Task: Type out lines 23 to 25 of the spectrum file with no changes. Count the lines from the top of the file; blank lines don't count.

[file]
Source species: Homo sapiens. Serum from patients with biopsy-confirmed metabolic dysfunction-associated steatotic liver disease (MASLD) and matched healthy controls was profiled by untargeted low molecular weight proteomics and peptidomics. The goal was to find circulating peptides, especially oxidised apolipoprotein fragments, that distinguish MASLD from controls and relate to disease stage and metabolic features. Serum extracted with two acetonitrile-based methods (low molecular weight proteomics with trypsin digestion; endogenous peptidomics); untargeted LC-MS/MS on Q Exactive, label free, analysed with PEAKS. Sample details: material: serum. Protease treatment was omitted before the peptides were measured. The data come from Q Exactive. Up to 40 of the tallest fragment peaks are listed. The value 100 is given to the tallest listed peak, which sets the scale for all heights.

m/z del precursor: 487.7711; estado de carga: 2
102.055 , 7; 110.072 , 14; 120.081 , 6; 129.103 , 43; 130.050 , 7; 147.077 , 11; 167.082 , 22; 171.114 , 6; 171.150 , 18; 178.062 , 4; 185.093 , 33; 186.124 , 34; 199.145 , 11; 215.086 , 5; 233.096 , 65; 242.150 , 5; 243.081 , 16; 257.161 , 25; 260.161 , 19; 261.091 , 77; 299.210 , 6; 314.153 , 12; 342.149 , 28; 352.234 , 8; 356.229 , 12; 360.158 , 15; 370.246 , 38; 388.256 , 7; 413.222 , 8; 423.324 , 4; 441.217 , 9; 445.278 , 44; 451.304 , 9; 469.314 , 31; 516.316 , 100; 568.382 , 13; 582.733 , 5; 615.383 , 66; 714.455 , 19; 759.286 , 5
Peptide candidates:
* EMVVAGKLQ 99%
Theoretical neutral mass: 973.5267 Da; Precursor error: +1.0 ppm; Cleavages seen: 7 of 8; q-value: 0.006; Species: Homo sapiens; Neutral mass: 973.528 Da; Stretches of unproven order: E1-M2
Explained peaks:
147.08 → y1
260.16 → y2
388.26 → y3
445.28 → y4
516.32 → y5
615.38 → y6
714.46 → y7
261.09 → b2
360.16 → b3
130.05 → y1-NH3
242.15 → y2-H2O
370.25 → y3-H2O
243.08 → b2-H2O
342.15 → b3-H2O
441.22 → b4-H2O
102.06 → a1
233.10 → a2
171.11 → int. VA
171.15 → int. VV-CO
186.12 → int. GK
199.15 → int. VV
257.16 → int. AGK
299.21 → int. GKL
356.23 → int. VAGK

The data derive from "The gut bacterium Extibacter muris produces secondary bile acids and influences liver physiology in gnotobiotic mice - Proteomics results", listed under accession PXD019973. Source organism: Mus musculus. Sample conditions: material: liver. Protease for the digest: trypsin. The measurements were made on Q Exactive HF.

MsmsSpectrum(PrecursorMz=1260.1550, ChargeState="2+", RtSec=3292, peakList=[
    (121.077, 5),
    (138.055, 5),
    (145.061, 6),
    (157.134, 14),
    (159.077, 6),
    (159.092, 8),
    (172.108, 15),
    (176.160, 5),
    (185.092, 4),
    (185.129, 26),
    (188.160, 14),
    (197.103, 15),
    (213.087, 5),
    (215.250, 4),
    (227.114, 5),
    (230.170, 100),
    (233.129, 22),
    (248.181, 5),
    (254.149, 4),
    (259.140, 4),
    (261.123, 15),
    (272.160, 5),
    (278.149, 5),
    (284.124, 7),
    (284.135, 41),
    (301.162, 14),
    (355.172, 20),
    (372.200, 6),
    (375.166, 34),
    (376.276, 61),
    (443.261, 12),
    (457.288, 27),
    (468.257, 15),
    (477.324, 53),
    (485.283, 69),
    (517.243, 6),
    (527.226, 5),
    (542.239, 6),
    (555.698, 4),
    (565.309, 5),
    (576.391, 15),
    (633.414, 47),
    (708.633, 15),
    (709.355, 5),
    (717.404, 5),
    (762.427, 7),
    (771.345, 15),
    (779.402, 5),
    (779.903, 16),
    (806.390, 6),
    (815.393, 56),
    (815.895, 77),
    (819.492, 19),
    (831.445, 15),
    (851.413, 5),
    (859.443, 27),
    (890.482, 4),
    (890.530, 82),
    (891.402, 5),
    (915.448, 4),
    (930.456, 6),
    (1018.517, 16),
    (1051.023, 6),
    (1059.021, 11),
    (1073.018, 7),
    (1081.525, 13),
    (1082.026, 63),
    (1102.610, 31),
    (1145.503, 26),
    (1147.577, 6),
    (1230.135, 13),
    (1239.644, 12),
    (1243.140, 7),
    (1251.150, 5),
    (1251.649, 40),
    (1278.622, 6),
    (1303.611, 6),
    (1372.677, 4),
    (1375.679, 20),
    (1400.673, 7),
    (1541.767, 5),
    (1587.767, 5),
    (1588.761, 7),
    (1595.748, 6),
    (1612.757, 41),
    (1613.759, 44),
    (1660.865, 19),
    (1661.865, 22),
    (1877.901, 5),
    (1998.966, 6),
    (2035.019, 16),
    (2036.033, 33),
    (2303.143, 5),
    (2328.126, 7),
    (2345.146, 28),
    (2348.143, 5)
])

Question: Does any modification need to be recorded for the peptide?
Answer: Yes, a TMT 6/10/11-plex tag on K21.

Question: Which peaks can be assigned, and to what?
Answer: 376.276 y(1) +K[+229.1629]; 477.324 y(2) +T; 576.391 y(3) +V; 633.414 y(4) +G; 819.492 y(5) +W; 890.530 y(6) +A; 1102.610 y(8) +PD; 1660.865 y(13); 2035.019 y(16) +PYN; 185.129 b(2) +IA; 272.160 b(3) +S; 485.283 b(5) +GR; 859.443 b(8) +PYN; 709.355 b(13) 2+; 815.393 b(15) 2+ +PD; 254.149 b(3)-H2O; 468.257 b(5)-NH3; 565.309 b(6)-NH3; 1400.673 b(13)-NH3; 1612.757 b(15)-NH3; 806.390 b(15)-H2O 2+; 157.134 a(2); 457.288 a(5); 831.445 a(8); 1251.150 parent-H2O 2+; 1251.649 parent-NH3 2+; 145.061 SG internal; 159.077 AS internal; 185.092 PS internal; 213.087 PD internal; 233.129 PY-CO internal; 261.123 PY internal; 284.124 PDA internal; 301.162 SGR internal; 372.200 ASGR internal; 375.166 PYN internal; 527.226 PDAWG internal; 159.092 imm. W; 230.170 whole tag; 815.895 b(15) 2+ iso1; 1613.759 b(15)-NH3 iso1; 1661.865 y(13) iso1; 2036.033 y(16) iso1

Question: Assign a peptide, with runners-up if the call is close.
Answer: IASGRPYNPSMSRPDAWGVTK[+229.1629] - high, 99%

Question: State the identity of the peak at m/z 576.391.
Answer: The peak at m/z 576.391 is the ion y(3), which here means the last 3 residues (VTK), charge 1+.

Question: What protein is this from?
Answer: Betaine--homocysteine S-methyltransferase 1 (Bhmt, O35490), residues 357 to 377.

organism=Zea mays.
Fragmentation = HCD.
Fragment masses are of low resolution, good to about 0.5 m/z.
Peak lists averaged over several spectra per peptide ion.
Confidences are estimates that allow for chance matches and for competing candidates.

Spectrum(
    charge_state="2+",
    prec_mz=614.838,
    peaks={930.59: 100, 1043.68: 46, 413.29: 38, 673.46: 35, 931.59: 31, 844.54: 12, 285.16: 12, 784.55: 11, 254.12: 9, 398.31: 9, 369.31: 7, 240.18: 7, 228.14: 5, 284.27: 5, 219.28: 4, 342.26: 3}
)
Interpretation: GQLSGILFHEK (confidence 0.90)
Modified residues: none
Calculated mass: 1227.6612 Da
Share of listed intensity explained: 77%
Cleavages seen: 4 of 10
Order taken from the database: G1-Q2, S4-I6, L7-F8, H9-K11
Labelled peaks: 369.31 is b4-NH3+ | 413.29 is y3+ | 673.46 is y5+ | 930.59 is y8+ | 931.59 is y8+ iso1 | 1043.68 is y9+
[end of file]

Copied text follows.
102.06 → a1
233.10 → a2
171.11 → int. VA